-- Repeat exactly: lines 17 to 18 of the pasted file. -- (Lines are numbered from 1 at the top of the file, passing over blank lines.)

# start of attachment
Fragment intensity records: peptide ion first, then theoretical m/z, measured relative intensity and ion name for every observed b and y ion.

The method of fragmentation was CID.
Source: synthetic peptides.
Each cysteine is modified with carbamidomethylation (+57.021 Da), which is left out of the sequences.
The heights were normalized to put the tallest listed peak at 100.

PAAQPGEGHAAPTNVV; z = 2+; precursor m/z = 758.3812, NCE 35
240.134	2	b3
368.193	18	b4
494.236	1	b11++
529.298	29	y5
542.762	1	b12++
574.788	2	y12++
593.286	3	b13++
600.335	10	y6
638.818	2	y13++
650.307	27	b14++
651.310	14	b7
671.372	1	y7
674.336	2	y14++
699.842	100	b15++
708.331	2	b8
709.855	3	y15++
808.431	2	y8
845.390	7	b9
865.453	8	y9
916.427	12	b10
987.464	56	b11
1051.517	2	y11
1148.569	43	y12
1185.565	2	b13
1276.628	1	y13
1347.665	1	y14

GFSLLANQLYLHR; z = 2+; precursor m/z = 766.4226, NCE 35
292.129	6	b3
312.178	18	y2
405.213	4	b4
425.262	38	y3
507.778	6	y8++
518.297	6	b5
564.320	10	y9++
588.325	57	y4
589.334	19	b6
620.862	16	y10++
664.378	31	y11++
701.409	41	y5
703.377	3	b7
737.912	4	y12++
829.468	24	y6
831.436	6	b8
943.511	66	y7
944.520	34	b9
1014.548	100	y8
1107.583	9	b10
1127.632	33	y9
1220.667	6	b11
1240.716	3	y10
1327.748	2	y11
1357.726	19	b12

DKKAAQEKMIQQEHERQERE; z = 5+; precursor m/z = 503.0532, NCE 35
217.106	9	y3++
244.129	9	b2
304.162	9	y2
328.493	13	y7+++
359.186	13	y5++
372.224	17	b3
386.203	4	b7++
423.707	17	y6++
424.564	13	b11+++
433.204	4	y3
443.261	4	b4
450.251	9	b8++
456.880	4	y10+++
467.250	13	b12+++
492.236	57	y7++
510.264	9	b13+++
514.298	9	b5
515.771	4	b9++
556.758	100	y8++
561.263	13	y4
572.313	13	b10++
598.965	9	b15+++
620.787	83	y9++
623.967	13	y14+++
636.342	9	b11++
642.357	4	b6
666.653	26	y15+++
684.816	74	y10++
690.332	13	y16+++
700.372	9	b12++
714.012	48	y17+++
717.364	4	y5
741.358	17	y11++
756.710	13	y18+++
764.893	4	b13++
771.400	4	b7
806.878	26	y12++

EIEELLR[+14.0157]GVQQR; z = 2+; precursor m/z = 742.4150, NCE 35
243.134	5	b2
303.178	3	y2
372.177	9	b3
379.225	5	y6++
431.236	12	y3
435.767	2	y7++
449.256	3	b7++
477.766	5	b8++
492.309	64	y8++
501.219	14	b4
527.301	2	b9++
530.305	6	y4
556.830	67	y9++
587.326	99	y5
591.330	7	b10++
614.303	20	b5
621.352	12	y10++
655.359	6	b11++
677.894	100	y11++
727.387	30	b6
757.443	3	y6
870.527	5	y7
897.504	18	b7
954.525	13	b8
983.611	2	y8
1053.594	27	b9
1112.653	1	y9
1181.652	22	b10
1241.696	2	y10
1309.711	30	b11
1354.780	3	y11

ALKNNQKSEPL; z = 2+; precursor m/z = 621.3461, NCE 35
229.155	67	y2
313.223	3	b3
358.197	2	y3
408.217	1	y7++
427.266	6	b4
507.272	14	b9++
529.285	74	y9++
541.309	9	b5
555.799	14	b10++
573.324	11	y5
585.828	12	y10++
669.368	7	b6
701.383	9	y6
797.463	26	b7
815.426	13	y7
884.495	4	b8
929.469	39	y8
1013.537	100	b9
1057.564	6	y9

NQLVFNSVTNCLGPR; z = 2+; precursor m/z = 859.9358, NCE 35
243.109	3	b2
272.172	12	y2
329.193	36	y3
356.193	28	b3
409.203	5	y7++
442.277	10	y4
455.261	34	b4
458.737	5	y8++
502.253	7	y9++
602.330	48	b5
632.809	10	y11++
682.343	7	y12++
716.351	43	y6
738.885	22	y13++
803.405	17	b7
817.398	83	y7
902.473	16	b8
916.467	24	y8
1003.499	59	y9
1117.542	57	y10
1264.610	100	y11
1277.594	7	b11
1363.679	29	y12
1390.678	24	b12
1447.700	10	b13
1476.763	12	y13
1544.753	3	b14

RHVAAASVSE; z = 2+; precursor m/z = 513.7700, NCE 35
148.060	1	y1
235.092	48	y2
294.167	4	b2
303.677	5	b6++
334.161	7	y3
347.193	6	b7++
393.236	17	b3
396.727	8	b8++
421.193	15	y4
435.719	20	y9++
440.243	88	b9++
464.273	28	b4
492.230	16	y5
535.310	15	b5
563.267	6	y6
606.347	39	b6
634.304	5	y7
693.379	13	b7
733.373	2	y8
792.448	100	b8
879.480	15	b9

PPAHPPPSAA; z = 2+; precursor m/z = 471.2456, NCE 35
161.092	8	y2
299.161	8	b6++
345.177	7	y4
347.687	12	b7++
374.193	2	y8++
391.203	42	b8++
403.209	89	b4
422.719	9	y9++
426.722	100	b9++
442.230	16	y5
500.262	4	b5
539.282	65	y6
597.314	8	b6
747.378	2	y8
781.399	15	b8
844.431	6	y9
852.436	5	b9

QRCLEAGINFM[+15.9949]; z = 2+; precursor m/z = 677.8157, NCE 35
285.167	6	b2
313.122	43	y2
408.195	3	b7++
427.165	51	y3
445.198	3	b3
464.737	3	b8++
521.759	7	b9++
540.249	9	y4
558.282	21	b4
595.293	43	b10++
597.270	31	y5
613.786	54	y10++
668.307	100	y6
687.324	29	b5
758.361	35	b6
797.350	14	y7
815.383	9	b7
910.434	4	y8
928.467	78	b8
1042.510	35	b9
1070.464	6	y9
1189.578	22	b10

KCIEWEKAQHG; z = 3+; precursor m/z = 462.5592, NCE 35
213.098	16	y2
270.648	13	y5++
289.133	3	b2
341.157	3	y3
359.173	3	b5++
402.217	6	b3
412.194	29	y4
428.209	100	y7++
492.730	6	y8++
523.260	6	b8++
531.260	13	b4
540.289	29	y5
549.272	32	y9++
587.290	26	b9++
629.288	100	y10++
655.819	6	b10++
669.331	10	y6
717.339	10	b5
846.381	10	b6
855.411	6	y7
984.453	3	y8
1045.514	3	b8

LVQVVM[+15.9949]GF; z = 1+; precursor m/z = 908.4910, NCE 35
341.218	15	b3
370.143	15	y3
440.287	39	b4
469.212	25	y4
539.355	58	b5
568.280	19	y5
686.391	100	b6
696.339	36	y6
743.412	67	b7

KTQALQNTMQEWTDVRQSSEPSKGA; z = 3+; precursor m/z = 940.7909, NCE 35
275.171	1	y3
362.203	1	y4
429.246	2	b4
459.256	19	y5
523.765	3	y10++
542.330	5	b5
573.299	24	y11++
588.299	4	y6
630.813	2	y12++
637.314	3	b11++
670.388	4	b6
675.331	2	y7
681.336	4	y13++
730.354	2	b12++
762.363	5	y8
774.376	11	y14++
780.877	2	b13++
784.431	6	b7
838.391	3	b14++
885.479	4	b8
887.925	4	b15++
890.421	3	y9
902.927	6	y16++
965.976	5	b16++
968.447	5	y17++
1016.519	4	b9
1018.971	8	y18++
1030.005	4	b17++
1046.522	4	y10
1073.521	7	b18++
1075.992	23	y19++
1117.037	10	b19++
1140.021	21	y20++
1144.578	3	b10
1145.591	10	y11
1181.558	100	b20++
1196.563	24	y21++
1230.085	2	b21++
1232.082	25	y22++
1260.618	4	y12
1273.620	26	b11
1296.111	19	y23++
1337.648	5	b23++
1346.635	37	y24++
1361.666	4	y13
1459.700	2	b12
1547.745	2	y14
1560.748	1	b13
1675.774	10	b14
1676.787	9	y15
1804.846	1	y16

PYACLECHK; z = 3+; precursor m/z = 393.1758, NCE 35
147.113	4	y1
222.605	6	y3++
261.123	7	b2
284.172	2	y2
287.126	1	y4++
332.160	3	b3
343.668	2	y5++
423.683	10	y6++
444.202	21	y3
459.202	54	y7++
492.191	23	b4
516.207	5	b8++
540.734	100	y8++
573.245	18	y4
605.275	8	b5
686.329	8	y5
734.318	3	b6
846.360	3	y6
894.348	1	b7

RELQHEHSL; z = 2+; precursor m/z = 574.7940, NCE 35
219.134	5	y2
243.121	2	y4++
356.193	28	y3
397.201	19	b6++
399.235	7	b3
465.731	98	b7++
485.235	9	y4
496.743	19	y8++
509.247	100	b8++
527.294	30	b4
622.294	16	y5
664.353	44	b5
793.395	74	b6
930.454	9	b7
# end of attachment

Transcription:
651.310	14	b7
671.372	1	y7